NOT PEER REVIEWED The authors of this editorial assert that a journal article’s authors are “entitled to be aware of and respond to critiques”, and imply that this is only possible if critiques appear in a forum attached to the journal. Setting aside the fact that authors can easily become aware of and respond to critiques on other forums, I am curious if the authors could offer some basis for claiming such an entitlement? It seems quite contrary to all existing laws, principles of ethics, cultural norms, and standard practices that relate to commentary about published work. Moreover the behavior of many of these very authors suggests they are willing to go to great lengths to avoid being made aware of critiques.
It seems safe interpret the statement as saying that at least these particular authors would like responses to their work to appear on this page. And so, I am fulfilling their request. (Assuming this is allowed to appear, that is. I say that not because I believe there is anything in this comment that would warrant censorship, but to emphasize the blindness of this process. That is, the commentator really has no idea what will be allowed to appear.) I call the authors’ attention to two blog posts I have written critiquing this editorial to ensure they have the requested opportunity to be aware: https://antithrlies.com/2017/02/20/editors-of-t...
It seems safe interpret the statement as saying that at least these particular authors would like responses to their work to appear on this page. And so, I am fulfilling their request. (Assuming this is allowed to appear, that is. I say that not because I believe there is anything in this comment that would warrant censorship, but to emphasize the blindness of this process. That is, the commentator really has no idea what will be allowed to appear.) I call the authors’ attention to two blog posts I have written critiquing this editorial to ensure they have the requested opportunity to be aware: https://antithrlies.com/2017/02/20/editors-of-tobacco-control-admit-they... https://antithrlies.com/2017/02/22/more-on-tobacco-controls-stop-talking... . In those posts I expand a bit on what appears in this submission. I welcome responses to anything in them, either here, in the blog’s comments sections (I promise their comments will not be censored), or wherever else. However, no familiarity with those posts is necessary to respond to the following questions.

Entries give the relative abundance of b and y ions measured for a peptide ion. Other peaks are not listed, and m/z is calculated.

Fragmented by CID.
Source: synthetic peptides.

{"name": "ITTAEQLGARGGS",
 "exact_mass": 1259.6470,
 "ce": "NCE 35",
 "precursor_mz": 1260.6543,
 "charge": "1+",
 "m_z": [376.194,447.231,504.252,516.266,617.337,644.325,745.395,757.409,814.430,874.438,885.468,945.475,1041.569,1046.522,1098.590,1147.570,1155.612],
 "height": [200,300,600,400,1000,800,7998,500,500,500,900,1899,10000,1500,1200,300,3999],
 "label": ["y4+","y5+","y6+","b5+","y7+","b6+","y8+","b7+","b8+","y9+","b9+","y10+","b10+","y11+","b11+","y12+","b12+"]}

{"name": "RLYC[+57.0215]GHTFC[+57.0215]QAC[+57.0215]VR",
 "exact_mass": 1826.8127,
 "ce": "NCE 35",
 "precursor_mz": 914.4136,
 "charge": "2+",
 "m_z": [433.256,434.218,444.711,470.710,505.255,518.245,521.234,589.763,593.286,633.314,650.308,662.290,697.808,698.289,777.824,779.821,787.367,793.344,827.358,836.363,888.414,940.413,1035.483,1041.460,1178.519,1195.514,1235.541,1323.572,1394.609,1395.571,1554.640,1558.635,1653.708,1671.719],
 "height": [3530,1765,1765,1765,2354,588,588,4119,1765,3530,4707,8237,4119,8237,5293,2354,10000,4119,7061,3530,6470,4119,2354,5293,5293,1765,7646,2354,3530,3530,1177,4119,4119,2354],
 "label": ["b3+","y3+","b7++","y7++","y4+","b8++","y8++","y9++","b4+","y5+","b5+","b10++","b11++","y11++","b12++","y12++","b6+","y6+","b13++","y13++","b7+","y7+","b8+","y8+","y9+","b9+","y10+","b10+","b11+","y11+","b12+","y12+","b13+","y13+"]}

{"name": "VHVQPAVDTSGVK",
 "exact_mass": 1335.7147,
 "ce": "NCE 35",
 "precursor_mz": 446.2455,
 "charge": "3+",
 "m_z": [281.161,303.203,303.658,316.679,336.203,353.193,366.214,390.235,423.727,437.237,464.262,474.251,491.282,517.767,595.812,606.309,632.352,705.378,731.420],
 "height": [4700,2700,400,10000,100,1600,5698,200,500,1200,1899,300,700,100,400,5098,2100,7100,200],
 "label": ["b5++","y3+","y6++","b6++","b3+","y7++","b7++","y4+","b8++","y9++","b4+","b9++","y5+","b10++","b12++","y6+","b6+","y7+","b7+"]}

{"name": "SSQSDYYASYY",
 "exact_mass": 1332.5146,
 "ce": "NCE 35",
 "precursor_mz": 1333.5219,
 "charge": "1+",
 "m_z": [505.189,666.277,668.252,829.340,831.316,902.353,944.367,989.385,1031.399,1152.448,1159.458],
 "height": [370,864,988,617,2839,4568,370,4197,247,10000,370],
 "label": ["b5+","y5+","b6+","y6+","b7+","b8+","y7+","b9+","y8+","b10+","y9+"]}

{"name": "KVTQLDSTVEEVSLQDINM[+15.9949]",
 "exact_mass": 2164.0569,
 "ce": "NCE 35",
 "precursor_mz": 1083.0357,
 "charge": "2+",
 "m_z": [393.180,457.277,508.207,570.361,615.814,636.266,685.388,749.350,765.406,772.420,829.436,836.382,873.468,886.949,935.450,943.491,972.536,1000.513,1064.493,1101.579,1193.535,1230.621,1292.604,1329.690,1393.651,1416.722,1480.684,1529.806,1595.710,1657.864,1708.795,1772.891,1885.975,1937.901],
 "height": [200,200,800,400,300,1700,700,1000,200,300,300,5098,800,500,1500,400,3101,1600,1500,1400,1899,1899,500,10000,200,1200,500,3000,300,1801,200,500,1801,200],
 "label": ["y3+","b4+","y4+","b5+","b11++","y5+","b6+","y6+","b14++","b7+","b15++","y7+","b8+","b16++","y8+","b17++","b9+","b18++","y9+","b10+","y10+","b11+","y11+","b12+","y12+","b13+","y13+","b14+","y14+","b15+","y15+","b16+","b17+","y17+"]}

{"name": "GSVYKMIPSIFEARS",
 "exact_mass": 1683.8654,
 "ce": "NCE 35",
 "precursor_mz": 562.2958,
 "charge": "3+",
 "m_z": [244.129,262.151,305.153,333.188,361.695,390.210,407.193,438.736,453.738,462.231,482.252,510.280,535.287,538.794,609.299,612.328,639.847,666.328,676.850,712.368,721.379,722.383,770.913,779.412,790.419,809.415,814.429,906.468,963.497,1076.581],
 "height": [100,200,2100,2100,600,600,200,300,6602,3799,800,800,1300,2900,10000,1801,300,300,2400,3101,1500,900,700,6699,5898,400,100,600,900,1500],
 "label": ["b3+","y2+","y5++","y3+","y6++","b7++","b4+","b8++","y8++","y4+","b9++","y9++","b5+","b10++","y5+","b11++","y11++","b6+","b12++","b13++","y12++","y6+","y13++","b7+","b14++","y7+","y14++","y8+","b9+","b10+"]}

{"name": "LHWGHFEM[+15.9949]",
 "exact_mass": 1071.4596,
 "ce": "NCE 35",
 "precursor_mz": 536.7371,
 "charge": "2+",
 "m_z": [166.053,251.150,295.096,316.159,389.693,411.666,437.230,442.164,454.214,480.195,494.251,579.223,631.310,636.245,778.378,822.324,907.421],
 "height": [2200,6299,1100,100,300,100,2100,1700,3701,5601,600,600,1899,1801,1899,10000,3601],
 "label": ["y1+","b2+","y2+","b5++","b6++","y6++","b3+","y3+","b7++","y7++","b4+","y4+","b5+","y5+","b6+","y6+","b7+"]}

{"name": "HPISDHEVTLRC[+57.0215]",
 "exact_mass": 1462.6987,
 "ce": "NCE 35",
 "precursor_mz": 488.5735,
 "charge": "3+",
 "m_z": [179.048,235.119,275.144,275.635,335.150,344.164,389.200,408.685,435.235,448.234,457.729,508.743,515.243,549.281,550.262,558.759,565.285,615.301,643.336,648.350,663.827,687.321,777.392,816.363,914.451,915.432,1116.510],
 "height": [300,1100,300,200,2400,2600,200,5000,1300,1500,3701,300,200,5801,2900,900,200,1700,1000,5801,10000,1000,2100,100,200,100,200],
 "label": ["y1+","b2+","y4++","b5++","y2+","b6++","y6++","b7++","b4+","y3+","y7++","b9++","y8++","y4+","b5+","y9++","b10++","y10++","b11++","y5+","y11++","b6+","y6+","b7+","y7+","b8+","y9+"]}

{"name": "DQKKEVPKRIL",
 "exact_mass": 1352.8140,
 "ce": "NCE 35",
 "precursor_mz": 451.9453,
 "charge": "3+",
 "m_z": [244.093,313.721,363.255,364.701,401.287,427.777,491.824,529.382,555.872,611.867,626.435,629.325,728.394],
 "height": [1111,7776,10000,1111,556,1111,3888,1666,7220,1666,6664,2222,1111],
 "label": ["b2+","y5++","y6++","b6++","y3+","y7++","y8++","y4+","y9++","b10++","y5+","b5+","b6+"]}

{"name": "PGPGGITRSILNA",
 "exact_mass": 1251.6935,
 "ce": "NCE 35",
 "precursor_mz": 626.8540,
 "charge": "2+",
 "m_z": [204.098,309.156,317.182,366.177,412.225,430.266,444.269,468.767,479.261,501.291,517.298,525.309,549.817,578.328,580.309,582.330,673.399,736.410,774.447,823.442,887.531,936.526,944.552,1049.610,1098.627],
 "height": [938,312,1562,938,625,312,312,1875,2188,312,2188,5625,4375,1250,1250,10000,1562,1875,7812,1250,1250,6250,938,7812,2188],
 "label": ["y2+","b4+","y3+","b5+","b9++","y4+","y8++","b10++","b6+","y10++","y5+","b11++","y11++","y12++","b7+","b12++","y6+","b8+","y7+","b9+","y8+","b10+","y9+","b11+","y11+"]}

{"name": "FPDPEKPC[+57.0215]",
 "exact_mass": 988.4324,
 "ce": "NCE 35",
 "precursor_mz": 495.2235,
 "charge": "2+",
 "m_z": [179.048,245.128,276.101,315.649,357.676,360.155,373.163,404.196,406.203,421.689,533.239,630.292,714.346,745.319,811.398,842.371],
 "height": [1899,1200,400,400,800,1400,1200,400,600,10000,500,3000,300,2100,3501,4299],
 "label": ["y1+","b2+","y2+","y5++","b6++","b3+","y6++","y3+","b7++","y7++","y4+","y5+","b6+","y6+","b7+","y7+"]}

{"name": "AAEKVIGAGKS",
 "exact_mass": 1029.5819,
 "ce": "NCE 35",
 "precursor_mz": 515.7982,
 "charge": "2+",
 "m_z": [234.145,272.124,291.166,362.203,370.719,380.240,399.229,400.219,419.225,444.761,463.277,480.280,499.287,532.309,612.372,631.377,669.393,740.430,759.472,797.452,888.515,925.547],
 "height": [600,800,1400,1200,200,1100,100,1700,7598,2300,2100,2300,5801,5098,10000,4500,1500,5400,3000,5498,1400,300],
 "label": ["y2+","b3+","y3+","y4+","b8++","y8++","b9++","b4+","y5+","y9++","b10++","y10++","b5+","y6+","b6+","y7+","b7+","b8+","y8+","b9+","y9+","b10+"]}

The authors declare “a policy that editors will not respond to external blog posts or social media messages about specific studies.” This statement implies that in the past they have provided such responses. However, I am quite familiar with the scholarly blogs (my own and others’) that often criticize papers that appear in Tobacco Control, and cannot recall a single occasion in which an editor of this journal responded. With the exception of the editorial’s last author occasionally engaging in Twitter conversations about articles — a format which precludes serious debate — I am not aware of any social media engagement. Thus I would like to ask the authors to support their implication by characterizing how often actions that are precluded by this policy actually occurred in the past, and to provide a few examples.
The authors state, “Occasionally, an individual who has written a postpublication critique has declined invitations to review similar papers prepublication.” I am one author of such critiques, and highly qualified to review research papers, but have never once been invited to review for Tobacco Control. I am in close communication with other such individuals, and would be surprised to learn that they have received any such invitation. So I would like to ask for clarification: Is the claim here that on a single occasion, Tobacco Control asked someone to review a paper, but s/he declined, and then wrote a critique after it was published? Or did that happen twice, three times, or more? Or does this merely mean that someone who was once invited to review *some* paper at the journal, and declined, later write a critique of another paper the journal published (thus the use of the word “similar”)?
The authors state: “As noted above, the Rapid Response process provides a forum for exploring such issues. In contrast, placing personal blog posts or social media messages complaining about a study, alleging flaws in the review process, or making ad hominem attacks on authors or editors do not advance the field or allow an appropriate scientific dialogue and debate.” I have several questions about this: